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Old School Farming
by David Sparks, Ph.D., click here for bio
Program: Idaho Ag Today
Date: March 23, 2017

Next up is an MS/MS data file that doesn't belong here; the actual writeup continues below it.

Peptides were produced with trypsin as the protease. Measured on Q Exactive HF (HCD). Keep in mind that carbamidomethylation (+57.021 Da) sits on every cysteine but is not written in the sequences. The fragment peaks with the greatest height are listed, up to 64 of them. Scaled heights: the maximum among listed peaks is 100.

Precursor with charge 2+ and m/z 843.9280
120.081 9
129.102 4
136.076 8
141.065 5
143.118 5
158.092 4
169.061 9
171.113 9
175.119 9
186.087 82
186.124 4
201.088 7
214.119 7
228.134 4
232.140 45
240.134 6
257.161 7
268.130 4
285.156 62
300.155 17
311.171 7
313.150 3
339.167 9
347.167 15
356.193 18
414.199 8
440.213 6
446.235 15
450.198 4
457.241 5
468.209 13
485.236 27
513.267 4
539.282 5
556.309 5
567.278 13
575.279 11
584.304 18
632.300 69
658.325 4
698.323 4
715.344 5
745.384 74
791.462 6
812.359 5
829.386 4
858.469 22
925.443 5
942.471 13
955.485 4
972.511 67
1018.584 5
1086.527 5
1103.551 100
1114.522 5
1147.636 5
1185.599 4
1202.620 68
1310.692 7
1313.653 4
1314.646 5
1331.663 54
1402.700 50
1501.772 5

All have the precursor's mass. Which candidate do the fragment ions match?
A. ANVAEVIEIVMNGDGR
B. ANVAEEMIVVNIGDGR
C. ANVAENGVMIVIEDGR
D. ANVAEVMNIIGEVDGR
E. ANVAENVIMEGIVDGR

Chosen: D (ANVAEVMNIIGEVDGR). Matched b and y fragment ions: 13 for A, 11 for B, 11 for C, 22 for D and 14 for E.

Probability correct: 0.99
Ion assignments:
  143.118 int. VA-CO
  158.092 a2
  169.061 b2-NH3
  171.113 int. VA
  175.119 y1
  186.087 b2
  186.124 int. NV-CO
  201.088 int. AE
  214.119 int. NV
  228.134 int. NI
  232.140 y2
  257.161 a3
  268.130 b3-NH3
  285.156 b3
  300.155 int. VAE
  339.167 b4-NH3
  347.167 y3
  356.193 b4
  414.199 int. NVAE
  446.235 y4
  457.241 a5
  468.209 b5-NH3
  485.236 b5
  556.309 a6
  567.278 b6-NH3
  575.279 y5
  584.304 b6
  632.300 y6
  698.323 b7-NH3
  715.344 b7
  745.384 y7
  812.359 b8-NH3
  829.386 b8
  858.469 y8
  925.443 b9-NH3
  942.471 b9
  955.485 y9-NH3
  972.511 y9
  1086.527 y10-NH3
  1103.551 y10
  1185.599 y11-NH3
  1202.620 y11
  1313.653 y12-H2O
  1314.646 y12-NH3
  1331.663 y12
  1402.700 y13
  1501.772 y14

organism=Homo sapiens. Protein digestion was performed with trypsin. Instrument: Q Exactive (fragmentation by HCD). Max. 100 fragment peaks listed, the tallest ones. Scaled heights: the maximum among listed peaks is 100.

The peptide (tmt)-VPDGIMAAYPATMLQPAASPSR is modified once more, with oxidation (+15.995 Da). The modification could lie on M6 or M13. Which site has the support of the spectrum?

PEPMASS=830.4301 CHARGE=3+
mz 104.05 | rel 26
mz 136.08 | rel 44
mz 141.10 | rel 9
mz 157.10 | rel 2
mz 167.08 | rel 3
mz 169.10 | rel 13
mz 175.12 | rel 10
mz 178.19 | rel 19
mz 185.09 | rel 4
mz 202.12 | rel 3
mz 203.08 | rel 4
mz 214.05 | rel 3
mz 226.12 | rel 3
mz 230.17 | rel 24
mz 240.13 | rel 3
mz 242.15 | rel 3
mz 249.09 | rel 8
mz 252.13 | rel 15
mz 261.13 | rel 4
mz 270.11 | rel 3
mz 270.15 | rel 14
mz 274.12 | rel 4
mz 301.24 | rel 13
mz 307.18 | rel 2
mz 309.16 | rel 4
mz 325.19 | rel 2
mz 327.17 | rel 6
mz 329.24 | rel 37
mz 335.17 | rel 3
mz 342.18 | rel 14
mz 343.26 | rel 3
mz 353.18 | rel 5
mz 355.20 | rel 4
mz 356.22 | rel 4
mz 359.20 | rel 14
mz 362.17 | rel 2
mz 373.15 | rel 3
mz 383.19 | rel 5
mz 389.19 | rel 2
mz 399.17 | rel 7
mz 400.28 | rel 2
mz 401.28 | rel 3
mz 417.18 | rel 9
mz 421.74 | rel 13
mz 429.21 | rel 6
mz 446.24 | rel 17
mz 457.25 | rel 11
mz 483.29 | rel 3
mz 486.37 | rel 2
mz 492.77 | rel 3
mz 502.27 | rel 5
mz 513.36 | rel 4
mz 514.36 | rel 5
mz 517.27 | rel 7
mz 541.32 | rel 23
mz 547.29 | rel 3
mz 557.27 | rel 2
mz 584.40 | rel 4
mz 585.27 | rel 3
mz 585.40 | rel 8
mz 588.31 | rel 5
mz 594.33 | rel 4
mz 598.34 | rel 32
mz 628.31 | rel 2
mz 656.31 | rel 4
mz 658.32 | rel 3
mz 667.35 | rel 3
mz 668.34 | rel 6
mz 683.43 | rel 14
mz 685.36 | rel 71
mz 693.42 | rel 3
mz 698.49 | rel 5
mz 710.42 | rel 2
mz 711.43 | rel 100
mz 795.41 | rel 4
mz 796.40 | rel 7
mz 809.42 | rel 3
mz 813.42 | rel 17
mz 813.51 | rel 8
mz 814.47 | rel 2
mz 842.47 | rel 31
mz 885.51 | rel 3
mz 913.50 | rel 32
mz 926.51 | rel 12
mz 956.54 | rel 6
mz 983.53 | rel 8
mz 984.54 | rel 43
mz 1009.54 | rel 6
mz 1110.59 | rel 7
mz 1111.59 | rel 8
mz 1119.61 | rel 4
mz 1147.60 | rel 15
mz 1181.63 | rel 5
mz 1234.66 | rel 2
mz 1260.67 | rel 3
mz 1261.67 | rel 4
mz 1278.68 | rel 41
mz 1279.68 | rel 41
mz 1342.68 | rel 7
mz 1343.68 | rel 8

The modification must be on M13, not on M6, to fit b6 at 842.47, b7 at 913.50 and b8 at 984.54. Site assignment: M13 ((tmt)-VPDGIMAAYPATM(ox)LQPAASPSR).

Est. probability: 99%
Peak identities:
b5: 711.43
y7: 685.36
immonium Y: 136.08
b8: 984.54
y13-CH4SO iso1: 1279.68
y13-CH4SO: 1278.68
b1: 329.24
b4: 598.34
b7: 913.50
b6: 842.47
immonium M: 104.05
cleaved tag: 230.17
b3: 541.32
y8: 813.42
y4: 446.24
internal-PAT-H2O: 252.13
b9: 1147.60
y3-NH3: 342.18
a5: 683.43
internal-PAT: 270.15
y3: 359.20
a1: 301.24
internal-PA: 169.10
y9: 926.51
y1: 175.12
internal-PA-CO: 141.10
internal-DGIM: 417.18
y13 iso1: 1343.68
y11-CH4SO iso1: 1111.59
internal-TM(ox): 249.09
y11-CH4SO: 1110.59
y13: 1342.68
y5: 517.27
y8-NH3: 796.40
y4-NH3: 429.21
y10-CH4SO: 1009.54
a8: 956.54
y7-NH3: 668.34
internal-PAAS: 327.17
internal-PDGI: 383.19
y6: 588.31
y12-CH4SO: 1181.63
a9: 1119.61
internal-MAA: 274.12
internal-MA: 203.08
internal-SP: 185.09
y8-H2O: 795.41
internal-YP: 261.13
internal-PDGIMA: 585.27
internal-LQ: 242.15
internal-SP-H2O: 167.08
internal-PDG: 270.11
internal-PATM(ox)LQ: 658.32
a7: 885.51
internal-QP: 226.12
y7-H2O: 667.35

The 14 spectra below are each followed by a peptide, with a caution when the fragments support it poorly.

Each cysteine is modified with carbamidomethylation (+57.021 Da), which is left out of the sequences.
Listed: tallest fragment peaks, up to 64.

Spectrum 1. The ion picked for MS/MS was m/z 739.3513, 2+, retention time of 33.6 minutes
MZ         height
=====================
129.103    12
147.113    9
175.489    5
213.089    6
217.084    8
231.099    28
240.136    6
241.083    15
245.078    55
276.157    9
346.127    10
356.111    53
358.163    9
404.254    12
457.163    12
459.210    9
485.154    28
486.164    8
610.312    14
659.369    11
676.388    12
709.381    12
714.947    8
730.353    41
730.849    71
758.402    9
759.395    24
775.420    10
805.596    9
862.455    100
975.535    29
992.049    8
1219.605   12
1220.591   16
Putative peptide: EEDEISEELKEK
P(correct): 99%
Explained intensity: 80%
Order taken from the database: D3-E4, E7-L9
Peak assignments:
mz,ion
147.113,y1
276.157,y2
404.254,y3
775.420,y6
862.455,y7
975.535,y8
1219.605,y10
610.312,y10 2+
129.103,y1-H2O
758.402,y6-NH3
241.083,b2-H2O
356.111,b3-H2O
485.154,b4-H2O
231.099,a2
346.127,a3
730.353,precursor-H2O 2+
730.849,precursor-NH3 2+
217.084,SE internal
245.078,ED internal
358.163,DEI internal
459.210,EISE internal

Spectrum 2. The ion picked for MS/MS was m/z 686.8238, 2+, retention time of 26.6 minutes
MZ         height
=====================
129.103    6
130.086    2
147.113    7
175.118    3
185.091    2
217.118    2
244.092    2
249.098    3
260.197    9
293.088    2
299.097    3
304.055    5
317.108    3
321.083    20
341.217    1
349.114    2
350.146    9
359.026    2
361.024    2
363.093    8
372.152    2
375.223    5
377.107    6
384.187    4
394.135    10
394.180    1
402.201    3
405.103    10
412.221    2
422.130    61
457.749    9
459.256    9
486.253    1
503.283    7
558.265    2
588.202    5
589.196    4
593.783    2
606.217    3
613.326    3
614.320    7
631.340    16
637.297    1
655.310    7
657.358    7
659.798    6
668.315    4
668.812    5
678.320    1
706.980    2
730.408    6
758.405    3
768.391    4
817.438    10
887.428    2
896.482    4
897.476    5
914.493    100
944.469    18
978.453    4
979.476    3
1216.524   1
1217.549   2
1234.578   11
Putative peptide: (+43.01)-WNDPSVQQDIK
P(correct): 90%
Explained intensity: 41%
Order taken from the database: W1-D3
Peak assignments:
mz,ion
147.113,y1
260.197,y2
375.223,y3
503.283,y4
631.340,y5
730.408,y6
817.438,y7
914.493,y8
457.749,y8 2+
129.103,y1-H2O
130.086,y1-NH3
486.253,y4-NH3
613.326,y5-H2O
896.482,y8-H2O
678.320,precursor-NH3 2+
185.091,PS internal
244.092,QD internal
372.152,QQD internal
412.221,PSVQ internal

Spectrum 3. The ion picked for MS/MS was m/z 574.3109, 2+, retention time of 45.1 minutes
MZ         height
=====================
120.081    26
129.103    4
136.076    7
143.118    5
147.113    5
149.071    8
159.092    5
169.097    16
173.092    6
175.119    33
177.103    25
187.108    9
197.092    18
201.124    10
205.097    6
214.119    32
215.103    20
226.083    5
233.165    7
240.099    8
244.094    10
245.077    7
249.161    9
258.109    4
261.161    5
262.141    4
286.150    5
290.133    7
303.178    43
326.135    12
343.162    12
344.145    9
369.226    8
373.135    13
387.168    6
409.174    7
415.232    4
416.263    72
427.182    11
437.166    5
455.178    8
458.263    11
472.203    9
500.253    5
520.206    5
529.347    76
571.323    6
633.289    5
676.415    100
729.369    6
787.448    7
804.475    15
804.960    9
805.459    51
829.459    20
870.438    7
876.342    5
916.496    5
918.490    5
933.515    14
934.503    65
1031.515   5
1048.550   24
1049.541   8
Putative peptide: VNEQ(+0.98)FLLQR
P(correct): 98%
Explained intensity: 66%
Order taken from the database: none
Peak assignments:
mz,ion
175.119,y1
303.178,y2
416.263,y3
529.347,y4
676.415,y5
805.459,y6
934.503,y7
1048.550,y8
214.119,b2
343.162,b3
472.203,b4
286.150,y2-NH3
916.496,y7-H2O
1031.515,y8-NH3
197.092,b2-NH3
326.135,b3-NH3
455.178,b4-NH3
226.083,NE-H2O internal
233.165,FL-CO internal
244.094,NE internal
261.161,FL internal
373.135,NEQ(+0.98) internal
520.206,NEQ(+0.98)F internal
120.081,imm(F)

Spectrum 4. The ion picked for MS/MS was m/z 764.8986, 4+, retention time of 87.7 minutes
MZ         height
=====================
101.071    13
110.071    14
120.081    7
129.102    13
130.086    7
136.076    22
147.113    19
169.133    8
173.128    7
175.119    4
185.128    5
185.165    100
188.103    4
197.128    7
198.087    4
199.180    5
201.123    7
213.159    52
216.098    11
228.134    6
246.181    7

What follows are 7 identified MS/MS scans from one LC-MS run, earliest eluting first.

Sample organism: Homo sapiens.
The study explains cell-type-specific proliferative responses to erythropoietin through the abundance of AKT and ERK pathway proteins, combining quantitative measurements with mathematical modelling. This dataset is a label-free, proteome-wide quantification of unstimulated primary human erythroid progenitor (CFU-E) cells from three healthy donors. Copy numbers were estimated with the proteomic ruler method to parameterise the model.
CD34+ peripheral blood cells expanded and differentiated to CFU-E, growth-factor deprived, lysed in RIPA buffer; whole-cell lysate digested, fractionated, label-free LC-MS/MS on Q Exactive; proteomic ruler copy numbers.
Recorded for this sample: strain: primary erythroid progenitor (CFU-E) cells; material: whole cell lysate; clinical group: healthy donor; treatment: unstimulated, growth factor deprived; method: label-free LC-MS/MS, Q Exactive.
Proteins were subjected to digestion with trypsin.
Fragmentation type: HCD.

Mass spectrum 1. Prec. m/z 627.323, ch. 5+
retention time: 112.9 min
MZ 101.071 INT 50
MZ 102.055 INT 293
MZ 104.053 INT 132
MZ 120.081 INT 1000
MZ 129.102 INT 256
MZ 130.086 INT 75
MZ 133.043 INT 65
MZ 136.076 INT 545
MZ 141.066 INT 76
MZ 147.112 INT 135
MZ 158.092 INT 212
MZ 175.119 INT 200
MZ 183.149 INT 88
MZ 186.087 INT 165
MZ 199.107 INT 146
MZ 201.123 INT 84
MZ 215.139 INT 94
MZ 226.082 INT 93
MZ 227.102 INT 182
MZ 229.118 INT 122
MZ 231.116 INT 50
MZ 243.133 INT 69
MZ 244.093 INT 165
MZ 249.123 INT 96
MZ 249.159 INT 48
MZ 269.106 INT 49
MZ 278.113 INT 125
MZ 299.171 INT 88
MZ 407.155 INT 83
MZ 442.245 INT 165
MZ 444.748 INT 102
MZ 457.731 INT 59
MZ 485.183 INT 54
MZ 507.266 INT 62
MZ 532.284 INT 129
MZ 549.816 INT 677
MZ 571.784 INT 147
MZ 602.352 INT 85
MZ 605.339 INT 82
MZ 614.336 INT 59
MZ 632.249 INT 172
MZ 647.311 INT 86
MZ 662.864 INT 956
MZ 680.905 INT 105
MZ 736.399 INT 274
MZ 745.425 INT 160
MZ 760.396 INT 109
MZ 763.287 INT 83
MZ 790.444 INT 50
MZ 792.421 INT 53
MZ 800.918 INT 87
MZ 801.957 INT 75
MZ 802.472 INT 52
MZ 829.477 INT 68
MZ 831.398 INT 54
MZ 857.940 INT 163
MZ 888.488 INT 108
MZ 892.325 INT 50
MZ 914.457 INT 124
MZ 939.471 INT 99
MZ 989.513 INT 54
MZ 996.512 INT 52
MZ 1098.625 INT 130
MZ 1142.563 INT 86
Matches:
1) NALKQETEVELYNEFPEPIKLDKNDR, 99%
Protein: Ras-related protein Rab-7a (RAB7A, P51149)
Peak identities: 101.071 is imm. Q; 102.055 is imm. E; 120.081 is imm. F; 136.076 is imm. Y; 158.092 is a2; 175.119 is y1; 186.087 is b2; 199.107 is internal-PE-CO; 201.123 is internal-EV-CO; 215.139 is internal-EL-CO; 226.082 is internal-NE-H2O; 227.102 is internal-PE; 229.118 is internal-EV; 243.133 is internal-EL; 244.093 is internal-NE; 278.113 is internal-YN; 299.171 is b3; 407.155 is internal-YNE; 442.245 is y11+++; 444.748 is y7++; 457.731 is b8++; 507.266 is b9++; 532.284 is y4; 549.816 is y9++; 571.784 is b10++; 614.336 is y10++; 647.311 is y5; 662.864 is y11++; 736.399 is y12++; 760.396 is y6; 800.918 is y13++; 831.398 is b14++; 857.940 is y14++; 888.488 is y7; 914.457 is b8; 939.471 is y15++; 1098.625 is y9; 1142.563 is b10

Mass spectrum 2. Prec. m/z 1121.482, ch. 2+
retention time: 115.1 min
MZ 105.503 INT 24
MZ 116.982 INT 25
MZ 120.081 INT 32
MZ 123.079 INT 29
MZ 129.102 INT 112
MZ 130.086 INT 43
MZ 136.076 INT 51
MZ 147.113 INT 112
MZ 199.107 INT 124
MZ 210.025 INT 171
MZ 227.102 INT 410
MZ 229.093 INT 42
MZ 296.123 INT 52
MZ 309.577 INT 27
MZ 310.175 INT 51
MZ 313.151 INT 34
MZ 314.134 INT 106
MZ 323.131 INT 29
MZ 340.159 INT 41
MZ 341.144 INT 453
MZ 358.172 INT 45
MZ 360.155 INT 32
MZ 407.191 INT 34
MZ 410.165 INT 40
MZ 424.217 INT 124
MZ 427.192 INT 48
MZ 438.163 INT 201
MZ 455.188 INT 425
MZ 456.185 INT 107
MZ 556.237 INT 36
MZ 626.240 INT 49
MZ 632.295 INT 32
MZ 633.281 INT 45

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University of Idaho researcher Dr. Lilian Alessa strongly believes in the economic and sustainability values of using manure as a fertilizer. She believes that after mechanical and chemical processing of this naturally occurring material, it makes complete sense to use it. I have a question for her. “If you took a field of wheat or field of tomatoes, any edible crop and applied just plain old raw manure to it as a fertilizer, would that be a satisfactory nutrient for edible crops? Yes, but then you get into the problems of regulations and policies. We have a really big issue everywhere in the US and it is in the form of well-meaning regulations to protect human health and animals and those regulations are sometimes limiting to manure fertilization practices. It limits commercially what you and I would do in our backyard. We would always wait, growing up, put a pile of manure to get high enough so that we could apply it on the fields in Abbotsford, British Columbia.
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